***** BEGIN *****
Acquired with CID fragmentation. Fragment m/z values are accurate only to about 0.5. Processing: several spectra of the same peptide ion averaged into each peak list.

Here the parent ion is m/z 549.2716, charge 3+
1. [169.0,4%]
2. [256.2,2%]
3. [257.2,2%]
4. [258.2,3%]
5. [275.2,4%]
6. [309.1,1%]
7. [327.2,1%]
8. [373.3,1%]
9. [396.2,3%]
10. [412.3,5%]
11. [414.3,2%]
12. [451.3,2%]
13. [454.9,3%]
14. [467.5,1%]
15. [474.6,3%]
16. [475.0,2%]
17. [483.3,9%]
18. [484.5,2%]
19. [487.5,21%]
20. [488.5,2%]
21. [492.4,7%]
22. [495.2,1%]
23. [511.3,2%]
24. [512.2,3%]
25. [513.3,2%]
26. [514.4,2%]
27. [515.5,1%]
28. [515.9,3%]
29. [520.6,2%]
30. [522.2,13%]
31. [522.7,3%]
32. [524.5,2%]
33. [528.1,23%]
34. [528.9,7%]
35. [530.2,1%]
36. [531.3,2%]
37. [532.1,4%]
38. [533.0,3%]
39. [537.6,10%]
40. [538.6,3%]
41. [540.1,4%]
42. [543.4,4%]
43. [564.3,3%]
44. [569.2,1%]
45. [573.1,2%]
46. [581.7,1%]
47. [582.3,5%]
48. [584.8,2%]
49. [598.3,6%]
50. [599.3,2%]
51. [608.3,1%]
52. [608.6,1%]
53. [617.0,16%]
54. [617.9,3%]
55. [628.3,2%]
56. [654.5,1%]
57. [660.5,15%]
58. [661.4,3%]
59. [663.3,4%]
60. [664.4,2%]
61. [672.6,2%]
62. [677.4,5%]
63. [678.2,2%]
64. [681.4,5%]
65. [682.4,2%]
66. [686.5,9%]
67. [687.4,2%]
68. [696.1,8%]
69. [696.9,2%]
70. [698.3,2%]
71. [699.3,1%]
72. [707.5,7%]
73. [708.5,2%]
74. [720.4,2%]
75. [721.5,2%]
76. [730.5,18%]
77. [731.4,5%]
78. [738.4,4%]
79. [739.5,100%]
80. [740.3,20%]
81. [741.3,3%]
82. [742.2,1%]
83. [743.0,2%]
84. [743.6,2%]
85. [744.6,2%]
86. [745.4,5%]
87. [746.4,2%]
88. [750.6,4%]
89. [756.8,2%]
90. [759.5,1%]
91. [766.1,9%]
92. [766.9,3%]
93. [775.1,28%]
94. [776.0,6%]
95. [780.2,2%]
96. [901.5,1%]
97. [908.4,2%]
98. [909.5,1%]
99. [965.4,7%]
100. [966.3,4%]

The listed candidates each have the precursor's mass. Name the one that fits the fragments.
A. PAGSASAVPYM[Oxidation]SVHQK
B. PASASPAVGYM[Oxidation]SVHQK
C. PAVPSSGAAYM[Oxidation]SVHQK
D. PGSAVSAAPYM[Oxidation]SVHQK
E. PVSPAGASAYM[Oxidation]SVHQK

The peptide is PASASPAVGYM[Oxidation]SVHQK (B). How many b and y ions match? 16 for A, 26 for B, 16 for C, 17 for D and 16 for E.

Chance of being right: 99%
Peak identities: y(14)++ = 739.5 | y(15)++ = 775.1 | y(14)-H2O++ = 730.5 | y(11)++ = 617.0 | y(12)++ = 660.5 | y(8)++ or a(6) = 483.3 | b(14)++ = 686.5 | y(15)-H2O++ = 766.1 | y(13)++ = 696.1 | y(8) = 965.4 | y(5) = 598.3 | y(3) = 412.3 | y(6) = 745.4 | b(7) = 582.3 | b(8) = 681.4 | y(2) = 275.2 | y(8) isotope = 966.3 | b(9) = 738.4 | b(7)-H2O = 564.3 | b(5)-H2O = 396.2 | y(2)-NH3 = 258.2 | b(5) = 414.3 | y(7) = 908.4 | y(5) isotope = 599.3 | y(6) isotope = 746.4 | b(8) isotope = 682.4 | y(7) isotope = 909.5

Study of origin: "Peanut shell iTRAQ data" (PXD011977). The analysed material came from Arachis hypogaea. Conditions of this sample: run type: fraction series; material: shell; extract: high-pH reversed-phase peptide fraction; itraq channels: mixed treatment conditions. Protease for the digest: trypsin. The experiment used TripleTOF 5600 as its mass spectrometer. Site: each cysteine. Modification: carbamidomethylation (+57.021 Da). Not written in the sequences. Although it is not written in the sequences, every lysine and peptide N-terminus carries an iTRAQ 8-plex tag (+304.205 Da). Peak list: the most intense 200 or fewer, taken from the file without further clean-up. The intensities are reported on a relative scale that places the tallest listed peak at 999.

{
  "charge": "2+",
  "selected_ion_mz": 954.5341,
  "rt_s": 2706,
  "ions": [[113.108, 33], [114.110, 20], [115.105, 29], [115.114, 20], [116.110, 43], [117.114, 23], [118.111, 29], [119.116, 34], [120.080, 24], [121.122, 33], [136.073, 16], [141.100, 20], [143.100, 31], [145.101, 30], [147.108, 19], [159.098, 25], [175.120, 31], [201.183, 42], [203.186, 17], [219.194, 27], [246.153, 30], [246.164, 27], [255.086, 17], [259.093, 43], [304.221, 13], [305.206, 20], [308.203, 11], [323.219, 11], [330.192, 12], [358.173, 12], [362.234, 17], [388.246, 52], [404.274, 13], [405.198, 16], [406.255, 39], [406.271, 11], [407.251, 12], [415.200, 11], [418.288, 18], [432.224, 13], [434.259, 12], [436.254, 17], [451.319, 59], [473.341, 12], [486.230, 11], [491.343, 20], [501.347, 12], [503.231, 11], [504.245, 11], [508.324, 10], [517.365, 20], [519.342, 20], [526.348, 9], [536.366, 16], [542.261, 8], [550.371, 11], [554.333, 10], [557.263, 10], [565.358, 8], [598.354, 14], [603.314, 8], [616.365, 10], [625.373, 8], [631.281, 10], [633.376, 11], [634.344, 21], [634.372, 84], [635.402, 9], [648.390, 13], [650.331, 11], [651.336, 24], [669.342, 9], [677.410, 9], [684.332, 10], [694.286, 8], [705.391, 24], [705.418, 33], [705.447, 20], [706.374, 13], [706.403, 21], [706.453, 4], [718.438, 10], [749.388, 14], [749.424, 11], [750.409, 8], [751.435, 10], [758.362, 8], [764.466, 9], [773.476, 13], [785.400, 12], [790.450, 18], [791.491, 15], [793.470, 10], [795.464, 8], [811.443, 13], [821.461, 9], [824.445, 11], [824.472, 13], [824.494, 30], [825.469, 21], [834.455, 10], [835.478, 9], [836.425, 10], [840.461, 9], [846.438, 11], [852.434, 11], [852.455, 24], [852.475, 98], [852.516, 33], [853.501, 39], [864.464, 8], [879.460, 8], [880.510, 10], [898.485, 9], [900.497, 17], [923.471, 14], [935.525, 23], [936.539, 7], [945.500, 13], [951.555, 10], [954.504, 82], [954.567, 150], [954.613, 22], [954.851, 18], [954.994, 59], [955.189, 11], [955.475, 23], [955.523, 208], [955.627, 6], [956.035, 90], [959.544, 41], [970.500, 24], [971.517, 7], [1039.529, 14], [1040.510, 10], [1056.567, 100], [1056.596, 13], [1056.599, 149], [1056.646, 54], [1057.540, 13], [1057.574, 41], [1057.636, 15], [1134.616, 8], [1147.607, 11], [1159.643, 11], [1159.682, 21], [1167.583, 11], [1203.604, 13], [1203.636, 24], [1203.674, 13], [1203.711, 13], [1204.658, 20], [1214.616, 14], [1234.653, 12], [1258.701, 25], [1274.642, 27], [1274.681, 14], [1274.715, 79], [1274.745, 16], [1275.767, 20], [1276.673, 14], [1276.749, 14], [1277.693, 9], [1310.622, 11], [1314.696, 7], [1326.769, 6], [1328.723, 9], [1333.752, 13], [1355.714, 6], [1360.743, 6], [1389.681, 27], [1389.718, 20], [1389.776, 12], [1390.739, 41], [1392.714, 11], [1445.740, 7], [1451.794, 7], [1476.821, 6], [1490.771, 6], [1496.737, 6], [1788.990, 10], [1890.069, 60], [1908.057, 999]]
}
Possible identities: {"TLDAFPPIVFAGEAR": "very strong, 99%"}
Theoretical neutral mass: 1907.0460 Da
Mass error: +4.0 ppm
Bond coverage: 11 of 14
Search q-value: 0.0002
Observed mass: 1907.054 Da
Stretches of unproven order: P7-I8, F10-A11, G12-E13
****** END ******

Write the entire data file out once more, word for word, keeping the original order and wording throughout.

Acquired with CID fragmentation. Fragment m/z values are accurate only to about 0.5. Processing: several spectra of the same peptide ion averaged into each peak list.

Here the parent ion is m/z 549.2716, charge 3+
1. [169.0,4%]
2. [256.2,2%]
3. [257.2,2%]
4. [258.2,3%]
5. [275.2,4%]
6. [309.1,1%]
7. [327.2,1%]
8. [373.3,1%]
9. [396.2,3%]
10. [412.3,5%]
11. [414.3,2%]
12. [451.3,2%]
13. [454.9,3%]
14. [467.5,1%]
15. [474.6,3%]
16. [475.0,2%]
17. [483.3,9%]
18. [484.5,2%]
19. [487.5,21%]
20. [488.5,2%]
21. [492.4,7%]
22. [495.2,1%]
23. [511.3,2%]
24. [512.2,3%]
25. [513.3,2%]
26. [514.4,2%]
27. [515.5,1%]
28. [515.9,3%]
29. [520.6,2%]
30. [522.2,13%]
31. [522.7,3%]
32. [524.5,2%]
33. [528.1,23%]
34. [528.9,7%]
35. [530.2,1%]
36. [531.3,2%]
37. [532.1,4%]
38. [533.0,3%]
39. [537.6,10%]
40. [538.6,3%]
41. [540.1,4%]
42. [543.4,4%]
43. [564.3,3%]
44. [569.2,1%]
45. [573.1,2%]
46. [581.7,1%]
47. [582.3,5%]
48. [584.8,2%]
49. [598.3,6%]
50. [599.3,2%]
51. [608.3,1%]
52. [608.6,1%]
53. [617.0,16%]
54. [617.9,3%]
55. [628.3,2%]
56. [654.5,1%]
57. [660.5,15%]
58. [661.4,3%]
59. [663.3,4%]
60. [664.4,2%]
61. [672.6,2%]
62. [677.4,5%]
63. [678.2,2%]
64. [681.4,5%]
65. [682.4,2%]
66. [686.5,9%]
67. [687.4,2%]
68. [696.1,8%]
69. [696.9,2%]
70. [698.3,2%]
71. [699.3,1%]
72. [707.5,7%]
73. [708.5,2%]
74. [720.4,2%]
75. [721.5,2%]
76. [730.5,18%]
77. [731.4,5%]
78. [738.4,4%]
79. [739.5,100%]
80. [740.3,20%]
81. [741.3,3%]
82. [742.2,1%]
83. [743.0,2%]
84. [743.6,2%]
85. [744.6,2%]
86. [745.4,5%]
87. [746.4,2%]
88. [750.6,4%]
89. [756.8,2%]
90. [759.5,1%]
91. [766.1,9%]
92. [766.9,3%]
93. [775.1,28%]
94. [776.0,6%]
95. [780.2,2%]
96. [901.5,1%]
97. [908.4,2%]
98. [909.5,1%]
99. [965.4,7%]
100. [966.3,4%]

The listed candidates each have the precursor's mass. Name the one that fits the fragments.
A. PAGSASAVPYM[Oxidation]SVHQK
B. PASASPAVGYM[Oxidation]SVHQK
C. PAVPSSGAAYM[Oxidation]SVHQK
D. PGSAVSAAPYM[Oxidation]SVHQK
E. PVSPAGASAYM[Oxidation]SVHQK

The peptide is PASASPAVGYM[Oxidation]SVHQK (B). How many b and y ions match? 16 for A, 26 for B, 16 for C, 17 for D and 16 for E.

Chance of being right: 99%
Peak identities: y(14)++ = 739.5 | y(15)++ = 775.1 | y(14)-H2O++ = 730.5 | y(11)++ = 617.0 | y(12)++ = 660.5 | y(8)++ or a(6) = 483.3 | b(14)++ = 686.5 | y(15)-H2O++ = 766.1 | y(13)++ = 696.1 | y(8) = 965.4 | y(5) = 598.3 | y(3) = 412.3 | y(6) = 745.4 | b(7) = 582.3 | b(8) = 681.4 | y(2) = 275.2 | y(8) isotope = 966.3 | b(9) = 738.4 | b(7)-H2O = 564.3 | b(5)-H2O = 396.2 | y(2)-NH3 = 258.2 | b(5) = 414.3 | y(7) = 908.4 | y(5) isotope = 599.3 | y(6) isotope = 746.4 | b(8) isotope = 682.4 | y(7) isotope = 909.5

Study of origin: "Peanut shell iTRAQ data" (PXD011977). The analysed material came from Arachis hypogaea. Conditions of this sample: run type: fraction series; material: shell; extract: high-pH reversed-phase peptide fraction; itraq channels: mixed treatment conditions. Protease for the digest: trypsin. The experiment used TripleTOF 5600 as its mass spectrometer. Site: each cysteine. Modification: carbamidomethylation (+57.021 Da). Not written in the sequences. Although it is not written in the sequences, every lysine and peptide N-terminus carries an iTRAQ 8-plex tag (+304.205 Da). Peak list: the most intense 200 or fewer, taken from the file without further clean-up. The intensities are reported on a relative scale that places the tallest listed peak at 999.

{
  "charge": "2+",
  "selected_ion_mz": 954.5341,
  "rt_s": 2706,
  "ions": [[113.108, 33], [114.110, 20], [115.105, 29], [115.114, 20], [116.110, 43], [117.114, 23], [118.111, 29], [119.116, 34], [120.080, 24], [121.122, 33], [136.073, 16], [141.100, 20], [143.100, 31], [145.101, 30], [147.108, 19], [159.098, 25], [175.120, 31], [201.183, 42], [203.186, 17], [219.194, 27], [246.153, 30], [246.164, 27], [255.086, 17], [259.093, 43], [304.221, 13], [305.206, 20], [308.203, 11], [323.219, 11], [330.192, 12], [358.173, 12], [362.234, 17], [388.246, 52], [404.274, 13], [405.198, 16], [406.255, 39], [406.271, 11], [407.251, 12], [415.200, 11], [418.288, 18], [432.224, 13], [434.259, 12], [436.254, 17], [451.319, 59], [473.341, 12], [486.230, 11], [491.343, 20], [501.347, 12], [503.231, 11], [504.245, 11], [508.324, 10], [517.365, 20], [519.342, 20], [526.348, 9], [536.366, 16], [542.261, 8], [550.371, 11], [554.333, 10], [557.263, 10], [565.358, 8], [598.354, 14], [603.314, 8], [616.365, 10], [625.373, 8], [631.281, 10], [633.376, 11], [634.344, 21], [634.372, 84], [635.402, 9], [648.390, 13], [650.331, 11], [651.336, 24], [669.342, 9], [677.410, 9], [684.332, 10], [694.286, 8], [705.391, 24], [705.418, 33], [705.447, 20], [706.374, 13], [706.403, 21], [706.453, 4], [718.438, 10], [749.388, 14], [749.424, 11], [750.409, 8], [751.435, 10], [758.362, 8], [764.466, 9], [773.476, 13], [785.400, 12], [790.450, 18], [791.491, 15], [793.470, 10], [795.464, 8], [811.443, 13], [821.461, 9], [824.445, 11], [824.472, 13], [824.494, 30], [825.469, 21], [834.455, 10], [835.478, 9], [836.425, 10], [840.461, 9], [846.438, 11], [852.434, 11], [852.455, 24], [852.475, 98], [852.516, 33], [853.501, 39], [864.464, 8], [879.460, 8], [880.510, 10], [898.485, 9], [900.497, 17], [923.471, 14], [935.525, 23], [936.539, 7], [945.500, 13], [951.555, 10], [954.504, 82], [954.567, 150], [954.613, 22], [954.851, 18], [954.994, 59], [955.189, 11], [955.475, 23], [955.523, 208], [955.627, 6], [956.035, 90], [959.544, 41], [970.500, 24], [971.517, 7], [1039.529, 14], [1040.510, 10], [1056.567, 100], [1056.596, 13], [1056.599, 149], [1056.646, 54], [1057.540, 13], [1057.574, 41], [1057.636, 15], [1134.616, 8], [1147.607, 11], [1159.643, 11], [1159.682, 21], [1167.583, 11], [1203.604, 13], [1203.636, 24], [1203.674, 13], [1203.711, 13], [1204.658, 20], [1214.616, 14], [1234.653, 12], [1258.701, 25], [1274.642, 27], [1274.681, 14], [1274.715, 79], [1274.745, 16], [1275.767, 20], [1276.673, 14], [1276.749, 14], [1277.693, 9], [1310.622, 11], [1314.696, 7], [1326.769, 6], [1328.723, 9], [1333.752, 13], [1355.714, 6], [1360.743, 6], [1389.681, 27], [1389.718, 20], [1389.776, 12], [1390.739, 41], [1392.714, 11], [1445.740, 7], [1451.794, 7], [1476.821, 6], [1490.771, 6], [1496.737, 6], [1788.990, 10], [1890.069, 60], [1908.057, 999]]
}
Possible identities: {"TLDAFPPIVFAGEAR": "very strong, 99%"}
Theoretical neutral mass: 1907.0460 Da
Mass error: +4.0 ppm
Bond coverage: 11 of 14
Search q-value: 0.0002
Observed mass: 1907.054 Da
Stretches of unproven order: P7-I8, F10-A11, G12-E13